a very successful concert of Chinese traditional music in 1983 at Robert Blackwood
Hall, Monash University, with more than 1000 people present’ (Interview: Stephen
Wu, 3rd January 1995). Although the audience included both Chinese and Western
people, Chinese were in the majority. As Stephen Wu said in an earlier interview, ‘the
audience are mainly Chinese and include relatives of the members, friends of the
members, even friends of friends of the members’ (Interview: Stephen Wu, 22nd
December 1994). Nonetheless, the presence of significant numbers of non-Chinese at
the concert indicates the shift in attitude of the Australian public that has occurred
since the 1970s. During the time of the Whitlam Government (1972-1975), which
coincided with the end of Australian involvement in the Vietnam War, connections
between Australia and China improved markedly with the establishment of diplomatic
relations. Whitlam visited China in 1973 and China quickly became a major trading
partner of Australia. This new relationship blossomed as China became a major
tourist destination, and cultural exchanges of performing groups and individuals
became more frequent. In Australia there was a heightened interest in Chinese culture,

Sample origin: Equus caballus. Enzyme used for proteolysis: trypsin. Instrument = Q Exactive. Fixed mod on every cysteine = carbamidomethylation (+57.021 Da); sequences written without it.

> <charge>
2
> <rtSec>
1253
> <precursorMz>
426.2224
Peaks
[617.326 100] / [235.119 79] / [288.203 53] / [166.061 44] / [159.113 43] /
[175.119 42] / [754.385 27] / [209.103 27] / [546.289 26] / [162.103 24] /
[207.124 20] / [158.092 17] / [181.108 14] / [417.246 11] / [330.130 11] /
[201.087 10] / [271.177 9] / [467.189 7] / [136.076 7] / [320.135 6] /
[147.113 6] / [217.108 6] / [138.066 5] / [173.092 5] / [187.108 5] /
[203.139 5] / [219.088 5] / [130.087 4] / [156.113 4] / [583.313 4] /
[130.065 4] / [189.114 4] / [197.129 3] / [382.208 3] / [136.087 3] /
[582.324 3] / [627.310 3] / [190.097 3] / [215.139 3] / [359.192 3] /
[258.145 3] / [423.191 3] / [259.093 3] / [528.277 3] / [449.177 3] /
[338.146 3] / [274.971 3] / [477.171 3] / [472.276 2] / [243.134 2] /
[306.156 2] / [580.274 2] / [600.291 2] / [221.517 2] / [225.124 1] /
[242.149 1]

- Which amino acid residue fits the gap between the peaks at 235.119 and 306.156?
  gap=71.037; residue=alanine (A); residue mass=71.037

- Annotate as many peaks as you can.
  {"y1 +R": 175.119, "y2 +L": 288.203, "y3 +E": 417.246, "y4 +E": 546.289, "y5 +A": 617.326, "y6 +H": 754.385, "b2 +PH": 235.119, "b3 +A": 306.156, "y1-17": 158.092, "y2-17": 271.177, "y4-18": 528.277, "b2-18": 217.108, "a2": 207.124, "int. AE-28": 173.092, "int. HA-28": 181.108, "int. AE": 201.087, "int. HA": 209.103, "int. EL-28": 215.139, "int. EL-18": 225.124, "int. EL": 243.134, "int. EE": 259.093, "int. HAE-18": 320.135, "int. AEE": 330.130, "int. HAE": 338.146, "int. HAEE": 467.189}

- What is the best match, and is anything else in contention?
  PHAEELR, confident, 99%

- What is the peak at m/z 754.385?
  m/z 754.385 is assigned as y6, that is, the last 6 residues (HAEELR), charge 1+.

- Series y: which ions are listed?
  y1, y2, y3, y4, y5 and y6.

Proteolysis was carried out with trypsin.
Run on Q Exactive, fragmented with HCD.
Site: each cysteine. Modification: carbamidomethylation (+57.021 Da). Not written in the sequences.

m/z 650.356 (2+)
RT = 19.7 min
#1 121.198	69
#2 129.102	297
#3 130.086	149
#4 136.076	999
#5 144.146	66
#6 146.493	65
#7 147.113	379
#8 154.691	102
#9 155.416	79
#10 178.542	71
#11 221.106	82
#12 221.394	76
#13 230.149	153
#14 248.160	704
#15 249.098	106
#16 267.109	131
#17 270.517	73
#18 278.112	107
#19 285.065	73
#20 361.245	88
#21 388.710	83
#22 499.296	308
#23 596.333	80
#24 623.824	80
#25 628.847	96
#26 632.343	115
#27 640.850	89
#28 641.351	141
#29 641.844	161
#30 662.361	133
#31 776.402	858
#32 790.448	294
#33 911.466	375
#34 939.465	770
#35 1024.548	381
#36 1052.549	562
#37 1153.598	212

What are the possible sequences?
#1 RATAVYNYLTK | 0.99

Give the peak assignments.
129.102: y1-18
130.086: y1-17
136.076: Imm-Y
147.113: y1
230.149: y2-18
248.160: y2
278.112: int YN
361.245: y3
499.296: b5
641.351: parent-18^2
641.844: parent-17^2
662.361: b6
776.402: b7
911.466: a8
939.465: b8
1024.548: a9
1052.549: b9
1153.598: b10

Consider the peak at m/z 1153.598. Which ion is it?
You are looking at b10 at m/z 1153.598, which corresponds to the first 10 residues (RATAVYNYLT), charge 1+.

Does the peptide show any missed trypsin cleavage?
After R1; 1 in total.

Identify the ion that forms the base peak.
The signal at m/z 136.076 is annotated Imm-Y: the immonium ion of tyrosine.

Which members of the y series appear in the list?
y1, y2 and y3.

politics and life.
The size of the orchestra, nowadays, is very flexible, ‘usually only 8 to 12 people will
attend the rehearsal. However, if a major concert is coming up, the number could be
increased to approximately thirty’ (Interview with Gary Chen, 22nd December 1994).
In some circumstances, a nuclear group of 5 or 6 will play on behalf on the orchestra.
All members of the orchestra are volunteers. This creates a problem in that the
effectiveness of rehearsals cannot be guaranteed since the numbers that turn up for
rehearsals varies greatly, often with only a nucleus of the orchestra attending. Many
performers have not had a solid training, and the levels of performing technique within
the orchestra vary widely. These problems greatly hinder the progress of the orchestra.
Nobody is paid a salary and the only renumeration comes from occasional
In the early days of the Chao Feng Chinese Orchestra, the music performed was
mainly Chinese music which had been popular in Hong Kong from the 1950s to the